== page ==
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The man who invented the chromosome

The Man Who Invented the Chromosome: A life of Cyril Darlington

Harvard University Press, London, UK; 2004. 329pp. £32.95, hardback. ISBN 0674013336. | ISBN: 0-674-01333-6

Reviewed by DW Rudge

Oren Harman's The Man Who Invented the Chromosome is a scholarly biography of one of the most influential and controversial scientists of the twentieth century, Cyril Darlington (1903–1981). He was a cofounder with Sir RA Fisher of Heredity in 1947, and is perhaps best known for his pioneering work on the behavior of chromosomes and the relationship between chromosomes and genetics. The book is subdivided into four parts. The first discusses his childhood and formal education, as well as providing a detailed portrayal of the circumstances that led to his early association in late 1923 with the John Innes Horticultural Institution, then under the direction of William Bateson. The second reviews his scientific career, focusing on his cytological studies of chromosomes. It is particularly useful in drawing attention to the increasing role of evolutionary considerations in Darlingtons' thought. It also provides a context within which modern readers can better appreciate why his very influential (1932) Recent Advances in Cytology was initially seen as controversial, tracing it ultimately to fundamental questions concerning method or how science should be done. The third part reviews Darlington's politics, albeit primarily with reference to the Lysenko Affair, providing valuable insight into how genetics community reacted to the overt politicization of science in the Soviet Union. The fourth and final part documents Darlington's increasing attention during the latter half of his professional career to what he saw as the implications of his work (as well as that of other scientists) for our understanding of man and the place of science in society. Harman is particularly careful to disentangle the lines of reasoning (scientific and historical) that led Darlington to emphasize heredity considerations over environmental influences, and in particular the reality of genetic differences between races and classes. Particularly valuable is Harman's attempt to make sense of Darlington's later work as an attempt to integrate scientific knowledge with the study of man. An epilogue, entitled ‘Conclusion: Paradoxes’ summarizes several themes that unify Darlington's life and work, each ‘tinged by paradox.’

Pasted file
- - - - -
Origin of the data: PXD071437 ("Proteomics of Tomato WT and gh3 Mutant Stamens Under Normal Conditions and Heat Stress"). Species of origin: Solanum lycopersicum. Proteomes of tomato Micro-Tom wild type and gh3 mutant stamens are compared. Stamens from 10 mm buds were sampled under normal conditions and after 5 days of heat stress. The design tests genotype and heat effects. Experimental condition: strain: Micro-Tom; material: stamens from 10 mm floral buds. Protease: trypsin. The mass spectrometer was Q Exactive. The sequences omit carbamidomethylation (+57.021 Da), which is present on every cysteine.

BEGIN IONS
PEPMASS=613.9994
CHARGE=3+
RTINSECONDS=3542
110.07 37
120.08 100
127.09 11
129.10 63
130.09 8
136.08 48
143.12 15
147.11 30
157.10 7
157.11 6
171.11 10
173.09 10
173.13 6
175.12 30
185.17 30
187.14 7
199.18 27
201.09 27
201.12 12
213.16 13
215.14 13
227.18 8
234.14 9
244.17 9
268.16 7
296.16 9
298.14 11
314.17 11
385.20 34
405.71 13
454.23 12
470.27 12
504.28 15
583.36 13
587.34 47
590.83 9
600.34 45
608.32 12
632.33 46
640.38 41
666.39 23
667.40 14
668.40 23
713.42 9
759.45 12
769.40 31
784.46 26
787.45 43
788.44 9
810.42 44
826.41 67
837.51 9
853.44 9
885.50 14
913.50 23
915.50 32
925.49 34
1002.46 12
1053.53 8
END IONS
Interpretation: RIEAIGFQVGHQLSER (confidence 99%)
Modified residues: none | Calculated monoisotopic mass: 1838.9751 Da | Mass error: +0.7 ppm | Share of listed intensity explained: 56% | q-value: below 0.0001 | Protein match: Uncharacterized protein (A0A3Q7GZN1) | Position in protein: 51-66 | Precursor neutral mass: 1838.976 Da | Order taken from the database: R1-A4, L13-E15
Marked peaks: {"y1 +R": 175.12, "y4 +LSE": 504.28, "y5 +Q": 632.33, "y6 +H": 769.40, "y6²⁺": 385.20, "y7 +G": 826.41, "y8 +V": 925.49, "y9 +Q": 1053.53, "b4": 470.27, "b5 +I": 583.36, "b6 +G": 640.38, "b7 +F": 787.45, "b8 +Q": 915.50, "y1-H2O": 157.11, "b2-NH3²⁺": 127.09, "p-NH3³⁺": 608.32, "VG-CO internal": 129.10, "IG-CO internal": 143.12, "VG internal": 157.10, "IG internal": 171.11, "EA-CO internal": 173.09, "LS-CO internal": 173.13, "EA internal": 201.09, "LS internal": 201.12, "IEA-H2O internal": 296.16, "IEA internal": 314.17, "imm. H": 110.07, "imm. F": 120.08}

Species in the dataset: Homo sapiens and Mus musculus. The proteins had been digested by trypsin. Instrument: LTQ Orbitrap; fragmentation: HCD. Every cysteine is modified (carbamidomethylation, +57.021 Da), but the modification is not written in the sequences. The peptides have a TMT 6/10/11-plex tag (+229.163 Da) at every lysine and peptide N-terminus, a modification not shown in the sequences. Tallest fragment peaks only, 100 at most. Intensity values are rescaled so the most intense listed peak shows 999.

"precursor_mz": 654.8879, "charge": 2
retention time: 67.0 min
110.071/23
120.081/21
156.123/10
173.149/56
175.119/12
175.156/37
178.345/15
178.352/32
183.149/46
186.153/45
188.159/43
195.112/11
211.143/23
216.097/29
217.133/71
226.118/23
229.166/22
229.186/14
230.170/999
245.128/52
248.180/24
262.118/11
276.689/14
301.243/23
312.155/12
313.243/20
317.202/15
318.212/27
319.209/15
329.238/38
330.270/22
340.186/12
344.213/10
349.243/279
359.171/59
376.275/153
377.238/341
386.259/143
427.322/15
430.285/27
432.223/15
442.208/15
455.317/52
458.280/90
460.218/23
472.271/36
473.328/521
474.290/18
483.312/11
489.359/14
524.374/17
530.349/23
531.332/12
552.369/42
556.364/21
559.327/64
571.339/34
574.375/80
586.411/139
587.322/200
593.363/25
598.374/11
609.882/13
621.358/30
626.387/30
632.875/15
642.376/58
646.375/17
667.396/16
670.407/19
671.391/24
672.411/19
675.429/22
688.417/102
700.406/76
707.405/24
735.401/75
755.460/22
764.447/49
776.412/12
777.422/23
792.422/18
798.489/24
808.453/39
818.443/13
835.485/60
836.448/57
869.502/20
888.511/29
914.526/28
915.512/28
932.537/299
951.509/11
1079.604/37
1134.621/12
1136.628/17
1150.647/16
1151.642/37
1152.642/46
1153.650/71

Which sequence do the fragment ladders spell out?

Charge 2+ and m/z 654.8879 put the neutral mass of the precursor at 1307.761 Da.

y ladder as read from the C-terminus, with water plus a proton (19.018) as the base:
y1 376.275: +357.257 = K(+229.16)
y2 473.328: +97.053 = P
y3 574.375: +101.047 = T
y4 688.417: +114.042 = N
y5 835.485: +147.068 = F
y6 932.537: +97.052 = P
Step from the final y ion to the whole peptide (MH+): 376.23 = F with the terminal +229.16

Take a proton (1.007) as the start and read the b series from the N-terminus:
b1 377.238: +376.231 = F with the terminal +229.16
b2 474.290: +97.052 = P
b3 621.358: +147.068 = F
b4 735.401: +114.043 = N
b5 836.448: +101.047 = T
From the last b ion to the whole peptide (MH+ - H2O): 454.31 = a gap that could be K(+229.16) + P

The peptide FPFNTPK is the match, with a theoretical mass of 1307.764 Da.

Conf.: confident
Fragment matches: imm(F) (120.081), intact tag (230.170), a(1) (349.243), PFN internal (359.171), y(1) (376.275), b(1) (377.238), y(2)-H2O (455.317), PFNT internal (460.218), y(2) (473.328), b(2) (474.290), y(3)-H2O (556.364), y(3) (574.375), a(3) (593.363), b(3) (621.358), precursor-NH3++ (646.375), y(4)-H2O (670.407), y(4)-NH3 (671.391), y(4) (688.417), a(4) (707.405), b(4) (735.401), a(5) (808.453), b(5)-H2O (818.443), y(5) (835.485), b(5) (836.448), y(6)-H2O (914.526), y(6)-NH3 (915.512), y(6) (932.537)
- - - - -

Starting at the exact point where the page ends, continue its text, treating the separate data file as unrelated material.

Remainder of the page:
It's generally recognized that chromosomes were first discovered by Walther Flemming in 1882. (As indicated in the preface, the title of this book was suggested by the late Dame Miriam Rothschild, who is quoted as saying ‘The chromosome? Why Darlington practically invented the chromosome!’) Harman's book is not an introductory text. The chapters devoted to discussing Darlington's scientific work in Parts I and II contain a fair amount of jargon, making them difficult to follow for individuals who don't have some background in cell biology. Even here, those who do have a strong background may find the story difficult to follow, in that the broader scientific context within which Darlington worked, although comprehensive, seems sketchy. It seems clear that Harman's interests lie primarily in the third and fourth parts of this work, where the prose is decidedly easier to follow.

These concerns aside, Harman's study of Darlington is certainly a valuable contribution to historical scholarship on both Darlington and the history of genetics during the early mid-twentieth century. The discussion of how and why evolutionary considerations weighed on Darlington's scientific work is engaging. Harman's discussion of Darlington's relationship with JBS Haldane is also quite insightful. Each of the major claims is carefully documented with reference to primary source material, primarily taken from Darlington's archived papers at the Bodleian library in Oxford. His comprehensive analysis provides a context within which to understand Darlington's complex thought that draws upon (but does not overplay) considerations of his forceful personality, childhood influences and relationships with peers and, of course, his scientific work against a backdrop of broader social and political changes. This was a very challenging subject to take on, and Harman is to be commended.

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Rudge, D. The man who invented the chromosome. Heredity 97, 136 (2006).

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